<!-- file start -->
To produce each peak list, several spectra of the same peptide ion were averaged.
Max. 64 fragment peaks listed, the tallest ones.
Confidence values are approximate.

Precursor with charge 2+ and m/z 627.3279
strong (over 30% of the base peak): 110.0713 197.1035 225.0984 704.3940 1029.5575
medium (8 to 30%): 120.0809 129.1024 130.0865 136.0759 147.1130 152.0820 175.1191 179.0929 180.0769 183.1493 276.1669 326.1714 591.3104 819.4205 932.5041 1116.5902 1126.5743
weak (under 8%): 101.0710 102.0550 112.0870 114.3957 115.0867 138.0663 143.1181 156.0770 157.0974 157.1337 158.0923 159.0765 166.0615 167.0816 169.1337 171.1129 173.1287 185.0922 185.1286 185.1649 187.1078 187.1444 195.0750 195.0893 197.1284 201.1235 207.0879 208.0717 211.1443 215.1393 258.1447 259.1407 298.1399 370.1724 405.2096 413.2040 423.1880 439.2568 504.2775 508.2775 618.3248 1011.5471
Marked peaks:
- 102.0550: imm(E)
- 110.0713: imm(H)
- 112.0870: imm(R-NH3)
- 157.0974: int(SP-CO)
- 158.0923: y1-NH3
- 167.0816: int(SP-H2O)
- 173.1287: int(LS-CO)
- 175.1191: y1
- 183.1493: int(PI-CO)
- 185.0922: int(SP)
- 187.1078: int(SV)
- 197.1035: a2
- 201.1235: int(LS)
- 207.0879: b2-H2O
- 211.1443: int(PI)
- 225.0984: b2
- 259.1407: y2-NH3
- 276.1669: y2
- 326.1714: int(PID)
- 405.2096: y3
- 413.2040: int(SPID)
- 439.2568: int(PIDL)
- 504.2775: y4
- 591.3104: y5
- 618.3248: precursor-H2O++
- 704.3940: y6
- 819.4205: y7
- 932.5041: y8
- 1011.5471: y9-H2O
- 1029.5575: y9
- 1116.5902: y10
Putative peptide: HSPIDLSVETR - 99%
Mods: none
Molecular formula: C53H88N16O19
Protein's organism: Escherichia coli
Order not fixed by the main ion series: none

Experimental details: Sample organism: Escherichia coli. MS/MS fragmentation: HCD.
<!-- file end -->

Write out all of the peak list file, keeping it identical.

To produce each peak list, several spectra of the same peptide ion were averaged.
Max. 64 fragment peaks listed, the tallest ones.
Confidence values are approximate.

Precursor with charge 2+ and m/z 627.3279
strong (over 30% of the base peak): 110.0713 197.1035 225.0984 704.3940 1029.5575
medium (8 to 30%): 120.0809 129.1024 130.0865 136.0759 147.1130 152.0820 175.1191 179.0929 180.0769 183.1493 276.1669 326.1714 591.3104 819.4205 932.5041 1116.5902 1126.5743
weak (under 8%): 101.0710 102.0550 112.0870 114.3957 115.0867 138.0663 143.1181 156.0770 157.0974 157.1337 158.0923 159.0765 166.0615 167.0816 169.1337 171.1129 173.1287 185.0922 185.1286 185.1649 187.1078 187.1444 195.0750 195.0893 197.1284 201.1235 207.0879 208.0717 211.1443 215.1393 258.1447 259.1407 298.1399 370.1724 405.2096 413.2040 423.1880 439.2568 504.2775 508.2775 618.3248 1011.5471
Marked peaks:
- 102.0550: imm(E)
- 110.0713: imm(H)
- 112.0870: imm(R-NH3)
- 157.0974: int(SP-CO)
- 158.0923: y1-NH3
- 167.0816: int(SP-H2O)
- 173.1287: int(LS-CO)
- 175.1191: y1
- 183.1493: int(PI-CO)
- 185.0922: int(SP)
- 187.1078: int(SV)
- 197.1035: a2
- 201.1235: int(LS)
- 207.0879: b2-H2O
- 211.1443: int(PI)
- 225.0984: b2
- 259.1407: y2-NH3
- 276.1669: y2
- 326.1714: int(PID)
- 405.2096: y3
- 413.2040: int(SPID)
- 439.2568: int(PIDL)
- 504.2775: y4
- 591.3104: y5
- 618.3248: precursor-H2O++
- 704.3940: y6
- 819.4205: y7
- 932.5041: y8
- 1011.5471: y9-H2O
- 1029.5575: y9
- 1116.5902: y10
Putative peptide: HSPIDLSVETR - 99%
Mods: none
Molecular formula: C53H88N16O19
Protein's organism: Escherichia coli
Order not fixed by the main ion series: none

Experimental details: Sample organism: Escherichia coli. MS/MS fragmentation: HCD.